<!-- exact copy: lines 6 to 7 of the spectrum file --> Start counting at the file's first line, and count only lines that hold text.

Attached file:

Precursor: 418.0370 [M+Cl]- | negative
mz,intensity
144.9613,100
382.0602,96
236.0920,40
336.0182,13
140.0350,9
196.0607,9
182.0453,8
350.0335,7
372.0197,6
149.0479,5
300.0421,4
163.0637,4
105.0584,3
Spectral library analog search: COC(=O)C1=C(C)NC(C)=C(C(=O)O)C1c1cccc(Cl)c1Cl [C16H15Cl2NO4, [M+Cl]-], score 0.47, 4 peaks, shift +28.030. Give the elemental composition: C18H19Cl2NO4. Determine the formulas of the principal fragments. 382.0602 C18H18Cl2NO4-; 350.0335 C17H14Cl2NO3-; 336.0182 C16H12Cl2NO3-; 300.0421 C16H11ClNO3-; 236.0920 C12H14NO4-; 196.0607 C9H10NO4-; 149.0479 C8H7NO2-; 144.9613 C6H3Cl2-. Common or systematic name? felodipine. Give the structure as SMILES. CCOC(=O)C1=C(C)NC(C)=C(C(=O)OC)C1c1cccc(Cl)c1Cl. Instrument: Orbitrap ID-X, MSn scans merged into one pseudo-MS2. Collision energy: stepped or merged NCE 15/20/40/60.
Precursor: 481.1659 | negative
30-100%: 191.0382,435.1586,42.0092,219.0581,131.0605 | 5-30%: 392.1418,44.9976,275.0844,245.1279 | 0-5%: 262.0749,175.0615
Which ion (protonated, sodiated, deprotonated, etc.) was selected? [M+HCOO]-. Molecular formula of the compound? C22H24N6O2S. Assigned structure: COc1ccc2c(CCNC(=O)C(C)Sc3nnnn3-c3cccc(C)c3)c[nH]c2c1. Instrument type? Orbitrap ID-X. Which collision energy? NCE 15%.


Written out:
336.0182,13
140.0350,9